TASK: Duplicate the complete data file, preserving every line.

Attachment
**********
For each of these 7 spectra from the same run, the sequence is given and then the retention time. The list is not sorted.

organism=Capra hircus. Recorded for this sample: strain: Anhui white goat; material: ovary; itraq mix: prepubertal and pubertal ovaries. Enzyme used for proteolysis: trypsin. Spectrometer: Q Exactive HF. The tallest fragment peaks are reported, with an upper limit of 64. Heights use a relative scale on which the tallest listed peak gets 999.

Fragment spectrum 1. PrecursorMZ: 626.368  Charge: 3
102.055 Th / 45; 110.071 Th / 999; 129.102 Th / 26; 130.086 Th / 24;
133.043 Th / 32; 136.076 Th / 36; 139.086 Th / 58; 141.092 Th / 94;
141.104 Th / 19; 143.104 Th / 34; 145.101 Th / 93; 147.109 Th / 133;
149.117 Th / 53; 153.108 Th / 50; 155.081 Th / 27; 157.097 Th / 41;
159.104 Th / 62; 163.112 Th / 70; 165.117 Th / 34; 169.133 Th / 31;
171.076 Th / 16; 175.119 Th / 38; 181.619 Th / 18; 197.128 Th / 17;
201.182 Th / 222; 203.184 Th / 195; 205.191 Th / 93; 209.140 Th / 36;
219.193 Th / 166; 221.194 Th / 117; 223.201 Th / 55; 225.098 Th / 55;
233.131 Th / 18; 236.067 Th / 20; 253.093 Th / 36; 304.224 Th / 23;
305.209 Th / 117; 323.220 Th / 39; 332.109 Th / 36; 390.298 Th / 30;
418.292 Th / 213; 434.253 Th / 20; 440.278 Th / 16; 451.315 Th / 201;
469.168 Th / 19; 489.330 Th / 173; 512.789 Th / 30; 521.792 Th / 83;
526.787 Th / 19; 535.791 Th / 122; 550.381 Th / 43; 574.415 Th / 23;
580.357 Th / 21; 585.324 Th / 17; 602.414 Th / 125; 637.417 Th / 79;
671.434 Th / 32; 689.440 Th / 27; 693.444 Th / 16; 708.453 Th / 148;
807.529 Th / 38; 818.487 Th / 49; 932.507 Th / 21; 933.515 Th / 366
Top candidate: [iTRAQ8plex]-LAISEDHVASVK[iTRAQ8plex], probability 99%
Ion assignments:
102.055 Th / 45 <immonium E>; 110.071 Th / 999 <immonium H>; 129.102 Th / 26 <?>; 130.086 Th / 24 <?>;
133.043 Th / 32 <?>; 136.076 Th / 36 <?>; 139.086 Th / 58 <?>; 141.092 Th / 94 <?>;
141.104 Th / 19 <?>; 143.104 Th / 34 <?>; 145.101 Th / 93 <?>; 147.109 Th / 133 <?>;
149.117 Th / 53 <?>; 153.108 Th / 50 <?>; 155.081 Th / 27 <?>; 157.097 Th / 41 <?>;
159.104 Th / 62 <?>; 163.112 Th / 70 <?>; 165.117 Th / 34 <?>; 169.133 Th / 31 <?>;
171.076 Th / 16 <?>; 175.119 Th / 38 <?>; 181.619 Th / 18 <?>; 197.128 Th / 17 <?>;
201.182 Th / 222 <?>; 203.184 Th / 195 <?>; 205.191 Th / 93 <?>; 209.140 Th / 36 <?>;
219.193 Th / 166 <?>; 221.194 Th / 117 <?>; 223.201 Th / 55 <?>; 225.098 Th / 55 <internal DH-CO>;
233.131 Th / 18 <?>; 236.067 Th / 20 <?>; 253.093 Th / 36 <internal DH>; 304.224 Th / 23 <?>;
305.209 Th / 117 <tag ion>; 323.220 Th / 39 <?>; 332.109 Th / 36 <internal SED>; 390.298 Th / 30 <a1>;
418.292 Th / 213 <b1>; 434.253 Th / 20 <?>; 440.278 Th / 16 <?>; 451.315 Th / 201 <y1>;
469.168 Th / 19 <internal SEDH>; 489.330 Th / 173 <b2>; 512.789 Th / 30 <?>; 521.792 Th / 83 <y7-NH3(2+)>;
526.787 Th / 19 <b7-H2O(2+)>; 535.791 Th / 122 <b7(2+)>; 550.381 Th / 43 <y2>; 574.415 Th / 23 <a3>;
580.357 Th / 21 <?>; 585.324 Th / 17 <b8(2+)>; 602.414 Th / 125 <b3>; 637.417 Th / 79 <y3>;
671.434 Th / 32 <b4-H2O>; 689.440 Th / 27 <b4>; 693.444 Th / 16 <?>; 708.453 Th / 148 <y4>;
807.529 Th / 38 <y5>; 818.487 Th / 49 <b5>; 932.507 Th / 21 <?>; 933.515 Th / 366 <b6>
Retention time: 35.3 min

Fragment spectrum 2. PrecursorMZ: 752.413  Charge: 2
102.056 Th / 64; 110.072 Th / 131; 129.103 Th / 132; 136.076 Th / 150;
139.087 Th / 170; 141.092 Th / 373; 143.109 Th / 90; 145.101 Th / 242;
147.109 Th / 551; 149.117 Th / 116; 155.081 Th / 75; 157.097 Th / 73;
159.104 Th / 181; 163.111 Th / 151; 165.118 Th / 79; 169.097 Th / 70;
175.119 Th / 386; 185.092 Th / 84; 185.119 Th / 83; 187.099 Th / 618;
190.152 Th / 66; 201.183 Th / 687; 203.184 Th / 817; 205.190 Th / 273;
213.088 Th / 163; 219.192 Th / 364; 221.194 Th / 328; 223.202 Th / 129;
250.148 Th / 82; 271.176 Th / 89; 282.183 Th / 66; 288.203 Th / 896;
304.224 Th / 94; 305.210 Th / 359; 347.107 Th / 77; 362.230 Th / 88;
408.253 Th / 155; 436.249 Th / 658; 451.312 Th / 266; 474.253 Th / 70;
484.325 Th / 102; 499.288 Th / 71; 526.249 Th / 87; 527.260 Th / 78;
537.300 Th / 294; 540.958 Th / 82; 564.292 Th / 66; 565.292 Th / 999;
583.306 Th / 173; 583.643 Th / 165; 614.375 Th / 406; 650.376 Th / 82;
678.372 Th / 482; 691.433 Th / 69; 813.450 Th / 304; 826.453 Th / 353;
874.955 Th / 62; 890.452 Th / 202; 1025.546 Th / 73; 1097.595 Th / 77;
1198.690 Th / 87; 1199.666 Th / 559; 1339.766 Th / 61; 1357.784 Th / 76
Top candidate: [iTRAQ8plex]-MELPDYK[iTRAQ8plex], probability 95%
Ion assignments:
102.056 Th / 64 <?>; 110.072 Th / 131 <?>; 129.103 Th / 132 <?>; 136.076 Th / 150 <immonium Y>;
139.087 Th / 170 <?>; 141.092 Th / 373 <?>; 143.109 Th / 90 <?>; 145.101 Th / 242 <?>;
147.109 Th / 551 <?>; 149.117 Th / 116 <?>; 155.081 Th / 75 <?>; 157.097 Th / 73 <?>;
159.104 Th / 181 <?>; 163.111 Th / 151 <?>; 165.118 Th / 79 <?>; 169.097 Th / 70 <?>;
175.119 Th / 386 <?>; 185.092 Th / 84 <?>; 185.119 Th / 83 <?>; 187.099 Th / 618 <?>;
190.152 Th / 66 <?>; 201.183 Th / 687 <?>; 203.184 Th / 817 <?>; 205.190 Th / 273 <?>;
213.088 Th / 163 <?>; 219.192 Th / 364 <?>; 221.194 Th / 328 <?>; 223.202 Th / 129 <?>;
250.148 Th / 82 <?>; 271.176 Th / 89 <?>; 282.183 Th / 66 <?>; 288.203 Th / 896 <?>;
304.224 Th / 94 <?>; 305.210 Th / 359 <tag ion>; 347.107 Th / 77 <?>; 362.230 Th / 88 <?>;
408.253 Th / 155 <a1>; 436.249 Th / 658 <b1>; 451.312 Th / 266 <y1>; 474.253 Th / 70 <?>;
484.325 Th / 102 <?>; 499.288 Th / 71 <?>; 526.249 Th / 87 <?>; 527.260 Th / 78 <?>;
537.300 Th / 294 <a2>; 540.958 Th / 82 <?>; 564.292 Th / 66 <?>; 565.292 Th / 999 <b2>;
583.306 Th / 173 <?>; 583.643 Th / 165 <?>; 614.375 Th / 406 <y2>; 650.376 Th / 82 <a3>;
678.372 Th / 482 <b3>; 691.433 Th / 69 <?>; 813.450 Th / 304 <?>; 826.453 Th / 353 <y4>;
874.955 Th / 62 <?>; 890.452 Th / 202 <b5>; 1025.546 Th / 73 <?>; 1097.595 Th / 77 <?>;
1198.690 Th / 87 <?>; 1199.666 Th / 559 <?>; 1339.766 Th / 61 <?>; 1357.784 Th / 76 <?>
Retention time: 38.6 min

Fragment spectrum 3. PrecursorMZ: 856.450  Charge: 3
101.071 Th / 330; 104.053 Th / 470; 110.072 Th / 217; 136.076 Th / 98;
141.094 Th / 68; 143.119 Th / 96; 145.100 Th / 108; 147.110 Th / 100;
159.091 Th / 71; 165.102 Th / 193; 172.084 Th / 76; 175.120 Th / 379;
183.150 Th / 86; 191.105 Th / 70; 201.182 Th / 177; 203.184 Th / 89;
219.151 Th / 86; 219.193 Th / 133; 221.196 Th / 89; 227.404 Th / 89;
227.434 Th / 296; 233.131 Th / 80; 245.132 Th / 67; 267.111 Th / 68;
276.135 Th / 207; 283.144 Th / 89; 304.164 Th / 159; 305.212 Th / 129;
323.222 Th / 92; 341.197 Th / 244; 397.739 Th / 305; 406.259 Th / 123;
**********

For each of these 7 spectra from the same run, the sequence is given and then the retention time. The list is not sorted.

organism=Capra hircus. Recorded for this sample: strain: Anhui white goat; material: ovary; itraq mix: prepubertal and pubertal ovaries. Enzyme used for proteolysis: trypsin. Spectrometer: Q Exactive HF. The tallest fragment peaks are reported, with an upper limit of 64. Heights use a relative scale on which the tallest listed peak gets 999.

Fragment spectrum 1. PrecursorMZ: 626.368  Charge: 3
102.055 Th / 45; 110.071 Th / 999; 129.102 Th / 26; 130.086 Th / 24;
133.043 Th / 32; 136.076 Th / 36; 139.086 Th / 58; 141.092 Th / 94;
141.104 Th / 19; 143.104 Th / 34; 145.101 Th / 93; 147.109 Th / 133;
149.117 Th / 53; 153.108 Th / 50; 155.081 Th / 27; 157.097 Th / 41;
159.104 Th / 62; 163.112 Th / 70; 165.117 Th / 34; 169.133 Th / 31;
171.076 Th / 16; 175.119 Th / 38; 181.619 Th / 18; 197.128 Th / 17;
201.182 Th / 222; 203.184 Th / 195; 205.191 Th / 93; 209.140 Th / 36;
219.193 Th / 166; 221.194 Th / 117; 223.201 Th / 55; 225.098 Th / 55;
233.131 Th / 18; 236.067 Th / 20; 253.093 Th / 36; 304.224 Th / 23;
305.209 Th / 117; 323.220 Th / 39; 332.109 Th / 36; 390.298 Th / 30;
418.292 Th / 213; 434.253 Th / 20; 440.278 Th / 16; 451.315 Th / 201;
469.168 Th / 19; 489.330 Th / 173; 512.789 Th / 30; 521.792 Th / 83;
526.787 Th / 19; 535.791 Th / 122; 550.381 Th / 43; 574.415 Th / 23;
580.357 Th / 21; 585.324 Th / 17; 602.414 Th / 125; 637.417 Th / 79;
671.434 Th / 32; 689.440 Th / 27; 693.444 Th / 16; 708.453 Th / 148;
807.529 Th / 38; 818.487 Th / 49; 932.507 Th / 21; 933.515 Th / 366
Top candidate: [iTRAQ8plex]-LAISEDHVASVK[iTRAQ8plex], probability 99%
Ion assignments:
102.055 Th / 45 <immonium E>; 110.071 Th / 999 <immonium H>; 129.102 Th / 26 <?>; 130.086 Th / 24 <?>;
133.043 Th / 32 <?>; 136.076 Th / 36 <?>; 139.086 Th / 58 <?>; 141.092 Th / 94 <?>;
141.104 Th / 19 <?>; 143.104 Th / 34 <?>; 145.101 Th / 93 <?>; 147.109 Th / 133 <?>;
149.117 Th / 53 <?>; 153.108 Th / 50 <?>; 155.081 Th / 27 <?>; 157.097 Th / 41 <?>;
159.104 Th / 62 <?>; 163.112 Th / 70 <?>; 165.117 Th / 34 <?>; 169.133 Th / 31 <?>;
171.076 Th / 16 <?>; 175.119 Th / 38 <?>; 181.619 Th / 18 <?>; 197.128 Th / 17 <?>;
201.182 Th / 222 <?>; 203.184 Th / 195 <?>; 205.191 Th / 93 <?>; 209.140 Th / 36 <?>;
219.193 Th / 166 <?>; 221.194 Th / 117 <?>; 223.201 Th / 55 <?>; 225.098 Th / 55 <internal DH-CO>;
233.131 Th / 18 <?>; 236.067 Th / 20 <?>; 253.093 Th / 36 <internal DH>; 304.224 Th / 23 <?>;
305.209 Th / 117 <tag ion>; 323.220 Th / 39 <?>; 332.109 Th / 36 <internal SED>; 390.298 Th / 30 <a1>;
418.292 Th / 213 <b1>; 434.253 Th / 20 <?>; 440.278 Th / 16 <?>; 451.315 Th / 201 <y1>;
469.168 Th / 19 <internal SEDH>; 489.330 Th / 173 <b2>; 512.789 Th / 30 <?>; 521.792 Th / 83 <y7-NH3(2+)>;
526.787 Th / 19 <b7-H2O(2+)>; 535.791 Th / 122 <b7(2+)>; 550.381 Th / 43 <y2>; 574.415 Th / 23 <a3>;
580.357 Th / 21 <?>; 585.324 Th / 17 <b8(2+)>; 602.414 Th / 125 <b3>; 637.417 Th / 79 <y3>;
671.434 Th / 32 <b4-H2O>; 689.440 Th / 27 <b4>; 693.444 Th / 16 <?>; 708.453 Th / 148 <y4>;
807.529 Th / 38 <y5>; 818.487 Th / 49 <b5>; 932.507 Th / 21 <?>; 933.515 Th / 366 <b6>
Retention time: 35.3 min

Fragment spectrum 2. PrecursorMZ: 752.413  Charge: 2
102.056 Th / 64; 110.072 Th / 131; 129.103 Th / 132; 136.076 Th / 150;
139.087 Th / 170; 141.092 Th / 373; 143.109 Th / 90; 145.101 Th / 242;
147.109 Th / 551; 149.117 Th / 116; 155.081 Th / 75; 157.097 Th / 73;
159.104 Th / 181; 163.111 Th / 151; 165.118 Th / 79; 169.097 Th / 70;
175.119 Th / 386; 185.092 Th / 84; 185.119 Th / 83; 187.099 Th / 618;
190.152 Th / 66; 201.183 Th / 687; 203.184 Th / 817; 205.190 Th / 273;
213.088 Th / 163; 219.192 Th / 364; 221.194 Th / 328; 223.202 Th / 129;
250.148 Th / 82; 271.176 Th / 89; 282.183 Th / 66; 288.203 Th / 896;
304.224 Th / 94; 305.210 Th / 359; 347.107 Th / 77; 362.230 Th / 88;
408.253 Th / 155; 436.249 Th / 658; 451.312 Th / 266; 474.253 Th / 70;
484.325 Th / 102; 499.288 Th / 71; 526.249 Th / 87; 527.260 Th / 78;
537.300 Th / 294; 540.958 Th / 82; 564.292 Th / 66; 565.292 Th / 999;
583.306 Th / 173; 583.643 Th / 165; 614.375 Th / 406; 650.376 Th / 82;
678.372 Th / 482; 691.433 Th / 69; 813.450 Th / 304; 826.453 Th / 353;
874.955 Th / 62; 890.452 Th / 202; 1025.546 Th / 73; 1097.595 Th / 77;
1198.690 Th / 87; 1199.666 Th / 559; 1339.766 Th / 61; 1357.784 Th / 76
Top candidate: [iTRAQ8plex]-MELPDYK[iTRAQ8plex], probability 95%
Ion assignments:
102.056 Th / 64 <?>; 110.072 Th / 131 <?>; 129.103 Th / 132 <?>; 136.076 Th / 150 <immonium Y>;
139.087 Th / 170 <?>; 141.092 Th / 373 <?>; 143.109 Th / 90 <?>; 145.101 Th / 242 <?>;
147.109 Th / 551 <?>; 149.117 Th / 116 <?>; 155.081 Th / 75 <?>; 157.097 Th / 73 <?>;
159.104 Th / 181 <?>; 163.111 Th / 151 <?>; 165.118 Th / 79 <?>; 169.097 Th / 70 <?>;
175.119 Th / 386 <?>; 185.092 Th / 84 <?>; 185.119 Th / 83 <?>; 187.099 Th / 618 <?>;
190.152 Th / 66 <?>; 201.183 Th / 687 <?>; 203.184 Th / 817 <?>; 205.190 Th / 273 <?>;
213.088 Th / 163 <?>; 219.192 Th / 364 <?>; 221.194 Th / 328 <?>; 223.202 Th / 129 <?>;
250.148 Th / 82 <?>; 271.176 Th / 89 <?>; 282.183 Th / 66 <?>; 288.203 Th / 896 <?>;
304.224 Th / 94 <?>; 305.210 Th / 359 <tag ion>; 347.107 Th / 77 <?>; 362.230 Th / 88 <?>;
408.253 Th / 155 <a1>; 436.249 Th / 658 <b1>; 451.312 Th / 266 <y1>; 474.253 Th / 70 <?>;
484.325 Th / 102 <?>; 499.288 Th / 71 <?>; 526.249 Th / 87 <?>; 527.260 Th / 78 <?>;
537.300 Th / 294 <a2>; 540.958 Th / 82 <?>; 564.292 Th / 66 <?>; 565.292 Th / 999 <b2>;
583.306 Th / 173 <?>; 583.643 Th / 165 <?>; 614.375 Th / 406 <y2>; 650.376 Th / 82 <a3>;
678.372 Th / 482 <b3>; 691.433 Th / 69 <?>; 813.450 Th / 304 <?>; 826.453 Th / 353 <y4>;
874.955 Th / 62 <?>; 890.452 Th / 202 <b5>; 1025.546 Th / 73 <?>; 1097.595 Th / 77 <?>;
1198.690 Th / 87 <?>; 1199.666 Th / 559 <?>; 1339.766 Th / 61 <?>; 1357.784 Th / 76 <?>
Retention time: 38.6 min

Fragment spectrum 3. PrecursorMZ: 856.450  Charge: 3
101.071 Th / 330; 104.053 Th / 470; 110.072 Th / 217; 136.076 Th / 98;
141.094 Th / 68; 143.119 Th / 96; 145.100 Th / 108; 147.110 Th / 100;
159.091 Th / 71; 165.102 Th / 193; 172.084 Th / 76; 175.120 Th / 379;
183.150 Th / 86; 191.105 Th / 70; 201.182 Th / 177; 203.184 Th / 89;
219.151 Th / 86; 219.193 Th / 133; 221.196 Th / 89; 227.404 Th / 89;
227.434 Th / 296; 233.131 Th / 80; 245.132 Th / 67; 267.111 Th / 68;
276.135 Th / 207; 283.144 Th / 89; 304.164 Th / 159; 305.212 Th / 129;
323.222 Th / 92; 341.197 Th / 244; 397.739 Th / 305; 406.259 Th / 123;